Kenya’s government says it is committed to ensuring that no child is left behind when it comes to education.
Articles 43(f) and 53(1) (b) of the Kenyan Constitution provide for the right to education and the right to free and compulsory basic education, respectively.
Despite the good laws and or promises by consecutive leaderships, the goal for universal education is still far from being achieved. As it is, President Uhuru Kenyatta has made lofty promises regarding Education For All (EFA) but much is yet to be done.
The situation on unfulfilled promises is bad such that the international community is noticing even having famous personalities push the government to act. Girls have borne the brunt of being left behind when it comes to education leading to stagnation in the advancement of women’s rights.
American artist, Selena Gomez, who was in Kenya towards the end of last year has challenged President Kenyatta to honour the promises he made during the Global Festival in South Africa in 2018 where he promised to increase the education budget from 17% to 30%.
In a video posted online, Gomez says, “Countless students in Kenya are not receiving quality education including the 59% who are not going to school. As a result, young people across the country and particularly the poorest and the most marginalised are missing out on critical opportunities.”
In the National Education Sector Strategic Plan 2018 – 2022, the government has committed to implementing international and regional commitments related to education like the Sustainable Development Goals (SDGs) among others.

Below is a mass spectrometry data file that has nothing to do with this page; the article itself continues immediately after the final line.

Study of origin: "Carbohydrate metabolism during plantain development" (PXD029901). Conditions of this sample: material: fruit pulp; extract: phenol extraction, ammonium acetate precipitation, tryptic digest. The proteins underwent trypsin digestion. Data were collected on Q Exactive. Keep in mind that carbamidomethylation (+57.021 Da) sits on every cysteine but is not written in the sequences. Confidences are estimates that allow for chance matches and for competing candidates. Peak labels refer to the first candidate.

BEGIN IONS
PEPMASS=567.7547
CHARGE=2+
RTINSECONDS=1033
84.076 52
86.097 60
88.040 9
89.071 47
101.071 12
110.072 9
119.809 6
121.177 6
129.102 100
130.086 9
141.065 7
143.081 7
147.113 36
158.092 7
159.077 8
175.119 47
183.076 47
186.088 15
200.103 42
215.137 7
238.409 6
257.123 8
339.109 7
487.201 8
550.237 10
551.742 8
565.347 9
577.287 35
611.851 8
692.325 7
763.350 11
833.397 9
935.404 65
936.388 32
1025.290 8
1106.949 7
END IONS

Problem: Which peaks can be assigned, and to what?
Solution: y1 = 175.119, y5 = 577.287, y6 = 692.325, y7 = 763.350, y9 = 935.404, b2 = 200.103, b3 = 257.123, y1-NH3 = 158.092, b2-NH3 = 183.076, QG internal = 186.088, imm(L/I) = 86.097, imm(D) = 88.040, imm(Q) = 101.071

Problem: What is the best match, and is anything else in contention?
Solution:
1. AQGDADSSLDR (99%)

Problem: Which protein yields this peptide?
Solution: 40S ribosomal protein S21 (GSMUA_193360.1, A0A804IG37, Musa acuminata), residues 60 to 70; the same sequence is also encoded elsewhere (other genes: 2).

But financial challenges abound.
From the get go, the nature of care and learning in ECD/pre-school centres is not well developed to respond even to the needs of children aged 3-5 who attend those centres. Teaching is focused on literacy and numeracy skills meant for early primary education centres – partly due to pressure from parents, who view ECD as early schooling, notes a report by the World Bank.
In addition, the cost of ECD services in Kenya remains one of the main barriers to accessing quality ECDE services. ECDE in Kenya is not free and costs of access have been left to parents. The sub-sector is poorly financed – especially by the government, and it is even not easy to quantify both public and private spending on this sub-sector. There is no national law and policy establishing a minimum level of funding for ECD and there are no mechanisms to coordinate budgeting across sectors responsible for child development.
Currently, county governments employ teachers but parents are required, in turn, to pay fees for personal school supplies, uniform, meals, transport, and medical services. The devolution of ECDE to county government was not accompanied by resource allocation.
Many parents end up not taking their children to ECD but rather wait until children are ready for Class One, which is free in public schools. Given the importance of ECD, this is a huge missed opportunity.
The plan notes that even though tuition fees have been abolished in primary schools, the existence of cost-sharing between government and households cannot be ignored. Families are expected to still take care of some small costs (uniforms, transport, meals, etc.) which when cumulated, could be a heavy burden to families in the first socio-economic class. In secondary education, the government provides subsidies to cover tuition and operations in day secondary schools.
Boarding schools receive similar funding but on top, parents meet the boarding costs.
With these financial demands, education then becomes a preserve of the well to do locking out the majority poor.
As Kenya’s uneducated millions continue in a world blacked out of knowledge, the country will take longer to achieve its development goals unless all Kenyans can have unfettered access to quality education from formative years to when they join the job market.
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